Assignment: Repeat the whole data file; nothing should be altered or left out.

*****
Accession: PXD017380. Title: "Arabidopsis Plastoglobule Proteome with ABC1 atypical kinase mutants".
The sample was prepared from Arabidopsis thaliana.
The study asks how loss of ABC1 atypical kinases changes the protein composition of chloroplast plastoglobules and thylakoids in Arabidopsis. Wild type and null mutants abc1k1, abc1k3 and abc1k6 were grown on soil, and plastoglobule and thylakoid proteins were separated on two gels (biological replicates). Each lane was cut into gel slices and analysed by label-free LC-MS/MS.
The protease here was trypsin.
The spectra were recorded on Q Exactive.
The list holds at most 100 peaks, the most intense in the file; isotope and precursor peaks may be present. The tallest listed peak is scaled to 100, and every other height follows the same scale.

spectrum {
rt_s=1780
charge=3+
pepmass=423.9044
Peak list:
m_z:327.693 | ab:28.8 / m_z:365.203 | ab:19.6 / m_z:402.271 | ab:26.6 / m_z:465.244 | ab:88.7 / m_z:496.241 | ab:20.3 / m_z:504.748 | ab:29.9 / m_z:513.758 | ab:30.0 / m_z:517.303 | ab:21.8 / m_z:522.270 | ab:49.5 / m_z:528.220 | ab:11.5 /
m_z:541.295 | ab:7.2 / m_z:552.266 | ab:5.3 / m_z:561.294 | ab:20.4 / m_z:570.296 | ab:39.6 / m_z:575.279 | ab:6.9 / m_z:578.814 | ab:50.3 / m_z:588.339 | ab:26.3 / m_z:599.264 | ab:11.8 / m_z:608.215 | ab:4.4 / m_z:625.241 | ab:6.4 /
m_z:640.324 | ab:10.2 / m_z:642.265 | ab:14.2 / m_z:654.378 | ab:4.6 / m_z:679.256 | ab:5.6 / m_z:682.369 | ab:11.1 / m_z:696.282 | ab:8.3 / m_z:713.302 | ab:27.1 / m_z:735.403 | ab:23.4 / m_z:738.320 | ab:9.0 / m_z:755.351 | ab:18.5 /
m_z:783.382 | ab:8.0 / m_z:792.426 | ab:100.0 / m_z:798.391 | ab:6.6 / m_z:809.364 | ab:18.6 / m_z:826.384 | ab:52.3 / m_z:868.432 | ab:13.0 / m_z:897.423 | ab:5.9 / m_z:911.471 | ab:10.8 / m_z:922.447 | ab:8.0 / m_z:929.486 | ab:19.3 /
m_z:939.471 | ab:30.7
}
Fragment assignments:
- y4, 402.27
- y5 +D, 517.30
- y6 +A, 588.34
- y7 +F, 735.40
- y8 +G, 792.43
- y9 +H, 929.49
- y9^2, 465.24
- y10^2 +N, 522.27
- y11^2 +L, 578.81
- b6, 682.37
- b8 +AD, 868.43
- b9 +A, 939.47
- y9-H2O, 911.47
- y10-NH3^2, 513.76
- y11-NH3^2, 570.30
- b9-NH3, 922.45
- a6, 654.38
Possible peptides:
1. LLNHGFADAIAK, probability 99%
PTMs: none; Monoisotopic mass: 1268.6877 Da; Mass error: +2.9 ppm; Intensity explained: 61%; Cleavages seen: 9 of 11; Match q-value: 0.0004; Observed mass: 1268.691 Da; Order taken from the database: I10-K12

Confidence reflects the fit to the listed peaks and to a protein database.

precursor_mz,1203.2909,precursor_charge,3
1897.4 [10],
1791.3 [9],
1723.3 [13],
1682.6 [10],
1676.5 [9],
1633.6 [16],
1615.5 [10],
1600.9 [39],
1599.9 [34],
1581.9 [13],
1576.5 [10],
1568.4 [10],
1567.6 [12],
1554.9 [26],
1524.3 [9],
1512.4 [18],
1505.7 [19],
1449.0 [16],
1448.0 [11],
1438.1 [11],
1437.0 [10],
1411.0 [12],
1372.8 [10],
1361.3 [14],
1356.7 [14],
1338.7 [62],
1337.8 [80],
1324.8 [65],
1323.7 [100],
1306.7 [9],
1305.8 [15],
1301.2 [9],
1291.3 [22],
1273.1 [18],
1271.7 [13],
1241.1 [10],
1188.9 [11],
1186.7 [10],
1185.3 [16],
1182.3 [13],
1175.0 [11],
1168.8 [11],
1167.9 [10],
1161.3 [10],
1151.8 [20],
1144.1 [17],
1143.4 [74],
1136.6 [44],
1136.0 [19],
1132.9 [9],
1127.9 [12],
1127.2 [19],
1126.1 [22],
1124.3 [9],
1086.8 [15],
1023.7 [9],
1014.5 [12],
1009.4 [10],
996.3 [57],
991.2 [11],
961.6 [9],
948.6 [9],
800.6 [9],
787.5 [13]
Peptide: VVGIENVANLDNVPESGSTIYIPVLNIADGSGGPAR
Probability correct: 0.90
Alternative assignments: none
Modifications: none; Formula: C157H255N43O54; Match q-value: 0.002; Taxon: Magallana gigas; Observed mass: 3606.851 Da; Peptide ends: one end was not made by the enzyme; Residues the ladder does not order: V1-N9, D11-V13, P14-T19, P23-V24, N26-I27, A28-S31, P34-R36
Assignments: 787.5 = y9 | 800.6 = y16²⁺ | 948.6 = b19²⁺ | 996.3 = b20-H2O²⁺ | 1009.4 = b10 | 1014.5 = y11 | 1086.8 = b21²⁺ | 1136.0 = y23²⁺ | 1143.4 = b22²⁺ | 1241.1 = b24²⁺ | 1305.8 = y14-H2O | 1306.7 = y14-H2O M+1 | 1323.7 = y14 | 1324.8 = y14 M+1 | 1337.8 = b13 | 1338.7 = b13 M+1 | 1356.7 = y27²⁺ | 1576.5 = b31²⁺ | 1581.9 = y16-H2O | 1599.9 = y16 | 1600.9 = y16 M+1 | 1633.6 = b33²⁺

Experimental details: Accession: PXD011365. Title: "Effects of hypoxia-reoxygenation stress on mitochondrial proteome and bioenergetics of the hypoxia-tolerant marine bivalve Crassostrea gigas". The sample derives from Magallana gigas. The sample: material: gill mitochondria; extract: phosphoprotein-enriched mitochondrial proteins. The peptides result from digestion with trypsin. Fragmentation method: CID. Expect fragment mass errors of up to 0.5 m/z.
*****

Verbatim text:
Accession: PXD017380. Title: "Arabidopsis Plastoglobule Proteome with ABC1 atypical kinase mutants".
The sample was prepared from Arabidopsis thaliana.
The study asks how loss of ABC1 atypical kinases changes the protein composition of chloroplast plastoglobules and thylakoids in Arabidopsis. Wild type and null mutants abc1k1, abc1k3 and abc1k6 were grown on soil, and plastoglobule and thylakoid proteins were separated on two gels (biological replicates). Each lane was cut into gel slices and analysed by label-free LC-MS/MS.
The protease here was trypsin.
The spectra were recorded on Q Exactive.
The list holds at most 100 peaks, the most intense in the file; isotope and precursor peaks may be present. The tallest listed peak is scaled to 100, and every other height follows the same scale.

spectrum {
rt_s=1780
charge=3+
pepmass=423.9044
Peak list:
m_z:327.693 | ab:28.8 / m_z:365.203 | ab:19.6 / m_z:402.271 | ab:26.6 / m_z:465.244 | ab:88.7 / m_z:496.241 | ab:20.3 / m_z:504.748 | ab:29.9 / m_z:513.758 | ab:30.0 / m_z:517.303 | ab:21.8 / m_z:522.270 | ab:49.5 / m_z:528.220 | ab:11.5 /
m_z:541.295 | ab:7.2 / m_z:552.266 | ab:5.3 / m_z:561.294 | ab:20.4 / m_z:570.296 | ab:39.6 / m_z:575.279 | ab:6.9 / m_z:578.814 | ab:50.3 / m_z:588.339 | ab:26.3 / m_z:599.264 | ab:11.8 / m_z:608.215 | ab:4.4 / m_z:625.241 | ab:6.4 /
m_z:640.324 | ab:10.2 / m_z:642.265 | ab:14.2 / m_z:654.378 | ab:4.6 / m_z:679.256 | ab:5.6 / m_z:682.369 | ab:11.1 / m_z:696.282 | ab:8.3 / m_z:713.302 | ab:27.1 / m_z:735.403 | ab:23.4 / m_z:738.320 | ab:9.0 / m_z:755.351 | ab:18.5 /
m_z:783.382 | ab:8.0 / m_z:792.426 | ab:100.0 / m_z:798.391 | ab:6.6 / m_z:809.364 | ab:18.6 / m_z:826.384 | ab:52.3 / m_z:868.432 | ab:13.0 / m_z:897.423 | ab:5.9 / m_z:911.471 | ab:10.8 / m_z:922.447 | ab:8.0 / m_z:929.486 | ab:19.3 /
m_z:939.471 | ab:30.7
}
Fragment assignments:
- y4, 402.27
- y5 +D, 517.30
- y6 +A, 588.34
- y7 +F, 735.40
- y8 +G, 792.43
- y9 +H, 929.49
- y9^2, 465.24
- y10^2 +N, 522.27
- y11^2 +L, 578.81
- b6, 682.37
- b8 +AD, 868.43
- b9 +A, 939.47
- y9-H2O, 911.47
- y10-NH3^2, 513.76
- y11-NH3^2, 570.30
- b9-NH3, 922.45
- a6, 654.38
Possible peptides:
1. LLNHGFADAIAK, probability 99%
PTMs: none; Monoisotopic mass: 1268.6877 Da; Mass error: +2.9 ppm; Intensity explained: 61%; Cleavages seen: 9 of 11; Match q-value: 0.0004; Observed mass: 1268.691 Da; Order taken from the database: I10-K12

Confidence reflects the fit to the listed peaks and to a protein database.

precursor_mz,1203.2909,precursor_charge,3
1897.4 [10],
1791.3 [9],
1723.3 [13],
1682.6 [10],
1676.5 [9],
1633.6 [16],
1615.5 [10],
1600.9 [39],
1599.9 [34],
1581.9 [13],
1576.5 [10],
1568.4 [10],
1567.6 [12],
1554.9 [26],
1524.3 [9],
1512.4 [18],
1505.7 [19],
1449.0 [16],
1448.0 [11],
1438.1 [11],
1437.0 [10],
1411.0 [12],
1372.8 [10],
1361.3 [14],
1356.7 [14],
1338.7 [62],
1337.8 [80],
1324.8 [65],
1323.7 [100],
1306.7 [9],
1305.8 [15],
1301.2 [9],
1291.3 [22],
1273.1 [18],
1271.7 [13],
1241.1 [10],
1188.9 [11],
1186.7 [10],
1185.3 [16],
1182.3 [13],
1175.0 [11],
1168.8 [11],
1167.9 [10],
1161.3 [10],
1151.8 [20],
1144.1 [17],
1143.4 [74],
1136.6 [44],
1136.0 [19],
1132.9 [9],
1127.9 [12],
1127.2 [19],
1126.1 [22],
1124.3 [9],
1086.8 [15],
1023.7 [9],
1014.5 [12],
1009.4 [10],
996.3 [57],
991.2 [11],
961.6 [9],
948.6 [9],
800.6 [9],
787.5 [13]
Peptide: VVGIENVANLDNVPESGSTIYIPVLNIADGSGGPAR
Probability correct: 0.90
Alternative assignments: none
Modifications: none; Formula: C157H255N43O54; Match q-value: 0.002; Taxon: Magallana gigas; Observed mass: 3606.851 Da; Peptide ends: one end was not made by the enzyme; Residues the ladder does not order: V1-N9, D11-V13, P14-T19, P23-V24, N26-I27, A28-S31, P34-R36
Assignments: 787.5 = y9 | 800.6 = y16²⁺ | 948.6 = b19²⁺ | 996.3 = b20-H2O²⁺ | 1009.4 = b10 | 1014.5 = y11 | 1086.8 = b21²⁺ | 1136.0 = y23²⁺ | 1143.4 = b22²⁺ | 1241.1 = b24²⁺ | 1305.8 = y14-H2O | 1306.7 = y14-H2O M+1 | 1323.7 = y14 | 1324.8 = y14 M+1 | 1337.8 = b13 | 1338.7 = b13 M+1 | 1356.7 = y27²⁺ | 1576.5 = b31²⁺ | 1581.9 = y16-H2O | 1599.9 = y16 | 1600.9 = y16 M+1 | 1633.6 = b33²⁺

Experimental details: Accession: PXD011365. Title: "Effects of hypoxia-reoxygenation stress on mitochondrial proteome and bioenergetics of the hypoxia-tolerant marine bivalve Crassostrea gigas". The sample derives from Magallana gigas. The sample: material: gill mitochondria; extract: phosphoprotein-enriched mitochondrial proteins. The peptides result from digestion with trypsin. Fragmentation method: CID. Expect fragment mass errors of up to 0.5 m/z.